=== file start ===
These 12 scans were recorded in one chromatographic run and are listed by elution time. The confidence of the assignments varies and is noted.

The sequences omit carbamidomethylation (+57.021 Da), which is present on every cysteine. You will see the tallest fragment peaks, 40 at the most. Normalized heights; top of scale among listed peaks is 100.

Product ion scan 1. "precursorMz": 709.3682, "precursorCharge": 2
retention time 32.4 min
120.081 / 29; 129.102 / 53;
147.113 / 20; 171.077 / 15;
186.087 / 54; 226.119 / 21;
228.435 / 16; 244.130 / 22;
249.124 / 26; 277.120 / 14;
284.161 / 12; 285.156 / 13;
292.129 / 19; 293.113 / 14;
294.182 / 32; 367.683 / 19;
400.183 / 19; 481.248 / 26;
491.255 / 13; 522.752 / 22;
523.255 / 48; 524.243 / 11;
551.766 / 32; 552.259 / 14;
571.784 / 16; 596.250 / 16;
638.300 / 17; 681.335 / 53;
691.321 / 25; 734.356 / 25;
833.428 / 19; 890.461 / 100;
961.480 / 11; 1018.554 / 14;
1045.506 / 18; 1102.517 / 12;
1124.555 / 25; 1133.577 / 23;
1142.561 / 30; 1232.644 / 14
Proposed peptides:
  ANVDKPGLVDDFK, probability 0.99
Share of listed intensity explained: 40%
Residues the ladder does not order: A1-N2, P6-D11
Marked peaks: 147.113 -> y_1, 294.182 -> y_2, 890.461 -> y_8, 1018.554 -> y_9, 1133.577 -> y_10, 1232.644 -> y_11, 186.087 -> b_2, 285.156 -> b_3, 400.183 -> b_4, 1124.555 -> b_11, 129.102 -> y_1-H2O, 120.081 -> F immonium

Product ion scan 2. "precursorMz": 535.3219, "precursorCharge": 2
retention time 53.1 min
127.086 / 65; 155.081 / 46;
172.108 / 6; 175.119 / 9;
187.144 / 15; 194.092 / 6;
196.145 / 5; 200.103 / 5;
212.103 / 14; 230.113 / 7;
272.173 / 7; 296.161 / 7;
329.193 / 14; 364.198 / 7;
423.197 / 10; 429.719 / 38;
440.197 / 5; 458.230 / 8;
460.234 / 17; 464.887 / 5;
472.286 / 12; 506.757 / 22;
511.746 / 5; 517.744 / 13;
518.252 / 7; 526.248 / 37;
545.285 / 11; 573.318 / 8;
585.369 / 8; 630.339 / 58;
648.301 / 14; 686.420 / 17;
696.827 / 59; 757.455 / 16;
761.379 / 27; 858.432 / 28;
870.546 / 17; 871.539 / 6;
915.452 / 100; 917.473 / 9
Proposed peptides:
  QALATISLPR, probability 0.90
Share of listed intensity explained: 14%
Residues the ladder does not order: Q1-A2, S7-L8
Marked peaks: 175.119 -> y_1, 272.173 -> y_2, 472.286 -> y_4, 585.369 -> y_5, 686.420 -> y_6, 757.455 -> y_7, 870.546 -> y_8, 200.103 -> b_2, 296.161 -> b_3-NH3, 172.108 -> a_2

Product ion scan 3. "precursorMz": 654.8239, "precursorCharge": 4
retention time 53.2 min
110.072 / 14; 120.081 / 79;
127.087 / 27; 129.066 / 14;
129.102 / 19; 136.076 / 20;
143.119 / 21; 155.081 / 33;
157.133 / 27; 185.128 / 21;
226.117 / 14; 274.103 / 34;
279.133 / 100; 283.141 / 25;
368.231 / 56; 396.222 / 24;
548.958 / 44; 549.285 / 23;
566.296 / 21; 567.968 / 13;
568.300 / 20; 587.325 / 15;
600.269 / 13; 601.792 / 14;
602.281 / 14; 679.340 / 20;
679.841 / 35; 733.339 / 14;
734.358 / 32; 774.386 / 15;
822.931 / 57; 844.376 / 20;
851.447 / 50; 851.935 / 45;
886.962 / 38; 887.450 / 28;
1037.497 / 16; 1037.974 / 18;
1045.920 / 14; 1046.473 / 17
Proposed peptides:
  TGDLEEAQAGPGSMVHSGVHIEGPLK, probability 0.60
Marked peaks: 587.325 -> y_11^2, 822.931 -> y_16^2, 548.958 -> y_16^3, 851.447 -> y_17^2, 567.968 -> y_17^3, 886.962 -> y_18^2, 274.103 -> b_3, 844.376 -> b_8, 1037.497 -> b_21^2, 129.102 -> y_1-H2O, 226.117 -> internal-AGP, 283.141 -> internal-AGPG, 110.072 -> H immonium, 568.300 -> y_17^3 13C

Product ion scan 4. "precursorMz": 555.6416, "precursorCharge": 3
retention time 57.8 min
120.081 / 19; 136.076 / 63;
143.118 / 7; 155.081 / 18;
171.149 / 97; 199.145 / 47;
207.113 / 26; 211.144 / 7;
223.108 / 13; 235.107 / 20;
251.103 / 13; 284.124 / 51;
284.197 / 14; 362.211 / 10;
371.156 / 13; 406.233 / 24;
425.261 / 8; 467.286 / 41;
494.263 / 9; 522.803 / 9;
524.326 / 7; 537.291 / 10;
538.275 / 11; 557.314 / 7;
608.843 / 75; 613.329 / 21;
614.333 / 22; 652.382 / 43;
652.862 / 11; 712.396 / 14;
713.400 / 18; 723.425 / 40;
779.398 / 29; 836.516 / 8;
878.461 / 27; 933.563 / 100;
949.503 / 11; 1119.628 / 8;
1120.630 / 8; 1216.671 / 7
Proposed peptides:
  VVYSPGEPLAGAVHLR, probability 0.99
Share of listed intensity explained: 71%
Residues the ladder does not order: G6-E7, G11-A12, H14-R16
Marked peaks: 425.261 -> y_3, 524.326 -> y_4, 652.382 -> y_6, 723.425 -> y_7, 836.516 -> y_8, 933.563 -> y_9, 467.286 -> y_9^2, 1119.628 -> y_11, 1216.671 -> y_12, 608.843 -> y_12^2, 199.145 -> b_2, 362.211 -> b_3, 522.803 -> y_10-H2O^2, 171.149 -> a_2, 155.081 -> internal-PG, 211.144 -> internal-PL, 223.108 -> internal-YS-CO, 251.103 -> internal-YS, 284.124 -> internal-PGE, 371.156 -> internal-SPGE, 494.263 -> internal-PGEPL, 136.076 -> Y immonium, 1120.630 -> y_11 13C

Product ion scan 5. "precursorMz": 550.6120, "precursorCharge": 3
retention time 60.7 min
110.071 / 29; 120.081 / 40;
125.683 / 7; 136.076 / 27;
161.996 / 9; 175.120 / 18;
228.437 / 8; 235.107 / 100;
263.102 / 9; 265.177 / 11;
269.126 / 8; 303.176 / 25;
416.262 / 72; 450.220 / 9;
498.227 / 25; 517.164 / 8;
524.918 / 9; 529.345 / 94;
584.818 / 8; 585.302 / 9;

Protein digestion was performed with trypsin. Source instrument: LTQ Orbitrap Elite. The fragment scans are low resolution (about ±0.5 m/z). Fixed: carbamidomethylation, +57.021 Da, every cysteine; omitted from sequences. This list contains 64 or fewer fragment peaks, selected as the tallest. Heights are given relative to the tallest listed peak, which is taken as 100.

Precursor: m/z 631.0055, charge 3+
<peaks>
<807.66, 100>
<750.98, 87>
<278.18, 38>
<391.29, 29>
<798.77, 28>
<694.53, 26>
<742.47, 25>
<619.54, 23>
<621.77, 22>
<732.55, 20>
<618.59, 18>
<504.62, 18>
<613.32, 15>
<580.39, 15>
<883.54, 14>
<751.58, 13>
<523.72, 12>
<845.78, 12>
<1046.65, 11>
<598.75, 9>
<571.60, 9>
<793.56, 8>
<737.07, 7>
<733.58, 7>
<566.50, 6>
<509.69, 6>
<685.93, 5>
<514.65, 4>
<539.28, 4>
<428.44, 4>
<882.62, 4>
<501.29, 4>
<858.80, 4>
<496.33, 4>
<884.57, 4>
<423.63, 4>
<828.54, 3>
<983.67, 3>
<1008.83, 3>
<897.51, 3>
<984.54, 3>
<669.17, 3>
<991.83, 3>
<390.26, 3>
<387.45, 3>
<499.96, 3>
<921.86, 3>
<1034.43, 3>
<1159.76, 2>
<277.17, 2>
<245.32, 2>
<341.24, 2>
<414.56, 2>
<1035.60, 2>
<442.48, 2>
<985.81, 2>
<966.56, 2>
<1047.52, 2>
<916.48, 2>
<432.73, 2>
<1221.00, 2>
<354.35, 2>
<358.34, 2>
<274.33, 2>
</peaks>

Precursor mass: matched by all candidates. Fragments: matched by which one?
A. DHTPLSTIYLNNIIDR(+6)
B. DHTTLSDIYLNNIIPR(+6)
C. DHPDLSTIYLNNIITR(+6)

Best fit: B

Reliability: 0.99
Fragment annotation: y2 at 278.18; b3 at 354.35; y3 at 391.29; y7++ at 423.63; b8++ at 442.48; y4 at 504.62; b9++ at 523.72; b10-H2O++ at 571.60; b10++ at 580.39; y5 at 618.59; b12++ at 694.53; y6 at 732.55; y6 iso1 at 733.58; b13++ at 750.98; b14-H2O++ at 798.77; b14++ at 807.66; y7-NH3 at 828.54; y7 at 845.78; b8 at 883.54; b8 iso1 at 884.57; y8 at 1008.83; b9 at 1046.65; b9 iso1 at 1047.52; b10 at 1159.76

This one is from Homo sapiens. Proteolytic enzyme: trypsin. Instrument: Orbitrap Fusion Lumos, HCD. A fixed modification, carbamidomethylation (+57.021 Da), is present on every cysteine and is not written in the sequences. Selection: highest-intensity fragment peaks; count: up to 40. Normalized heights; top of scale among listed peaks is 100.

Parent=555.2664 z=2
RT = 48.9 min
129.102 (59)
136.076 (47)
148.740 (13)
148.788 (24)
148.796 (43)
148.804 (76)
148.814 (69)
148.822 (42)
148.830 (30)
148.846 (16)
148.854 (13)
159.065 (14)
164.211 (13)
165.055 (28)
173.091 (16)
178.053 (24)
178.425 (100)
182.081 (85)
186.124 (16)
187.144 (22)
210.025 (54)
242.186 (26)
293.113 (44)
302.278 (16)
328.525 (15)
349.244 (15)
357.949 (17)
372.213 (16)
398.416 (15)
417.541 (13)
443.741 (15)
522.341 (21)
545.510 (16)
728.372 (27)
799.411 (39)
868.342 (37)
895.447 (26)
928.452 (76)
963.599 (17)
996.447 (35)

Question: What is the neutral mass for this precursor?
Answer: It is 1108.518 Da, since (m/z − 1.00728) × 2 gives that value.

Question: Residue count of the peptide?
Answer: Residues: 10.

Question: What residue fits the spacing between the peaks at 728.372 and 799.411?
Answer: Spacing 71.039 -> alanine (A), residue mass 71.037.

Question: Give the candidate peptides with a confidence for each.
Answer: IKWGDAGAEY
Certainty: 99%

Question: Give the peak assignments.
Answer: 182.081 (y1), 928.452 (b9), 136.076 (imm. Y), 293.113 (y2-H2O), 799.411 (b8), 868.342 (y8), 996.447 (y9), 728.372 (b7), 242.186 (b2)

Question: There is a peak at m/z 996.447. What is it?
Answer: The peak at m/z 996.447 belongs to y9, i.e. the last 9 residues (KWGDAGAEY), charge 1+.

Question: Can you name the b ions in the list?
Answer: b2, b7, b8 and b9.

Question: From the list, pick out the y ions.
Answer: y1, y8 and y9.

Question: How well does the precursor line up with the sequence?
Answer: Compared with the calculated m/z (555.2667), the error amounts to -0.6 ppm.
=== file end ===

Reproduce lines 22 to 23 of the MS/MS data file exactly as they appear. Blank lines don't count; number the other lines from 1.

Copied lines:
1045.506 / 18; 1102.517 / 12;
1124.555 / 25; 1133.577 / 23;